An Apple laptop sits on a podium with the Google logo during a Google special event in 2010 in San Francisco.
An Apple laptop sits on a podium with the Google logo during a Google special event in 2010 in San Francisco. - 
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Part of the reason there's a backlash against Big Tech these days is because some of these companies are so big. They're big in terms of users (see: Facebook's 2 billion plus), big in valuation (Amazon and Apple have both topped a trillion dollars), and big in market share (more than 90 percent of all web searches happen on Google).

The United States is taking baby steps toward possible regulation. Europe is taking more like Paul Bunyan-sized steps. But author and professor Tim Wu argues these companies should have been slowed down long ago. Marketplace Tech’s Molly Wood talked with Wu about his new book, "The Curse of Bigness: Antitrust in the New Gilded Age." He says tech companies in particular were allowed to grow too big too fast. The following is an edited transcript of their conversation.

Tim Wu: They're kind of like an overgrown baby that's still in its swaddling clothes, or its crib, and being protected from the outside world. They have a series of laws that protect the tech industry in ways that other industries aren't protected. And they're also unregulated, unlike, let's say, the telephone industry or banks, and that gives advantages as well.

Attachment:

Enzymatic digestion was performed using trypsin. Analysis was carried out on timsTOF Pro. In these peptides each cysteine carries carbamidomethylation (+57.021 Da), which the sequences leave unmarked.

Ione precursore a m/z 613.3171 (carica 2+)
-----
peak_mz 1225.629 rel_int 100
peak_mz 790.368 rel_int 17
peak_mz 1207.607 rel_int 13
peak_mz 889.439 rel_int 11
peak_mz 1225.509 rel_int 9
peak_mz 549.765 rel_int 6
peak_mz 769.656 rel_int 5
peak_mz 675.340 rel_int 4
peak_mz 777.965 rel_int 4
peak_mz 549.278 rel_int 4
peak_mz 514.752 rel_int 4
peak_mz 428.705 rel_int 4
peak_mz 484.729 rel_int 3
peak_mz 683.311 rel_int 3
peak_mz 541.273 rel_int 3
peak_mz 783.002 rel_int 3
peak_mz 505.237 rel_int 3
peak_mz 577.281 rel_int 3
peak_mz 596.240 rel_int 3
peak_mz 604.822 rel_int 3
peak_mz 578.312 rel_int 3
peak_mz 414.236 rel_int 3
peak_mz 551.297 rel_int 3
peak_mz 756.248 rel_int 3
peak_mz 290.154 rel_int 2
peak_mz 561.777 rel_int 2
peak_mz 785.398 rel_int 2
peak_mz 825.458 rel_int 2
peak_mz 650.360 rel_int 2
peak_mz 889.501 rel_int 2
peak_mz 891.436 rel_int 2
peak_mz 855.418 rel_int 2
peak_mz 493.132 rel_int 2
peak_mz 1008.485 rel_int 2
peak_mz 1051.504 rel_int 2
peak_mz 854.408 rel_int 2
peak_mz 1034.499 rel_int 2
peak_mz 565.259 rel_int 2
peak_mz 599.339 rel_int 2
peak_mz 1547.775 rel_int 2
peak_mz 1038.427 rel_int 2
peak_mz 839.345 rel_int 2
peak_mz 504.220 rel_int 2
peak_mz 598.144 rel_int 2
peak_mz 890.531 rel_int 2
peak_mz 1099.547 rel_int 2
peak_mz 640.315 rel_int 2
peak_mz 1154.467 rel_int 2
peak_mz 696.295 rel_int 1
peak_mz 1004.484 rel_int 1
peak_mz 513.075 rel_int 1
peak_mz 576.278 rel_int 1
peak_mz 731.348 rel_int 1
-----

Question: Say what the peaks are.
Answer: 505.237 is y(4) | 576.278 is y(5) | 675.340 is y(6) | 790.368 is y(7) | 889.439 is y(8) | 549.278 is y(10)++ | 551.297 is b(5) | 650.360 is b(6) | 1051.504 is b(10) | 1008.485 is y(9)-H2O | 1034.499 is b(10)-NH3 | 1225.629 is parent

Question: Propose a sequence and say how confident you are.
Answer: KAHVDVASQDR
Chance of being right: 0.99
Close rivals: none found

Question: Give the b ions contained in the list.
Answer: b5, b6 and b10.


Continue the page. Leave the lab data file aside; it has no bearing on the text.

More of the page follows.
Molly Wood: You talk about the failure of regulators to realize that, say, Instagram was a competitor to Facebook. And so I wonder how much of that was, like you said, a lack of regulatory will, an ongoing swaddling, if you will ... or if it was actually just a misunderstanding of the technology and the potential?

Wu: I think a little bit of both. So I was in government during the campaigns where Facebook bought up much of its major competitors. Google bought up, frankly, hundreds of companies. And in government, it's not that people didn't understand the technology at all. But the business model — giving stuff away for free, competing for attention, losing money for many years in order to make money later — that all just didn't really compute with a bunch of people who were used to looking for a kind of monopoly of the old fashioned, even Microsoft variety where you charged money, or Standard Oil controlling an actual product. So that I think was all sort of confusing. On the other hand, I do think that this crib effect was still there. It's a new industry, exciting, they seemed full of really good people, so why not just let them buy up all rivals?

Wood: And how does this fit into, say, the Federal Trade Commission starting to have conversations about trying to overhaul antitrust regulations for the digital age? Is the Sherman Act going to cut it, or are they, in fact, just normal old monopolies?

Wu: I do think what a lot of people are realizing is you don't necessarily need a whole new law designed to deal with them. You just have to accept that there are businesses. Maybe in some cases you have to understand that they're interested in attention and not just money, but they turn attention into money. I think what we're learning is some of the older principles really should still apply. Standard Oil's basic method was to gain a monopoly by buying up all its most dangerous competitors. And that's exactly what Facebook did. So I'm in the school that suggests the old principles, which call for the breakup of big monopolies have not gone out of date.


And here's some of the other tech news we're following:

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Follow Molly Wood at @mollywood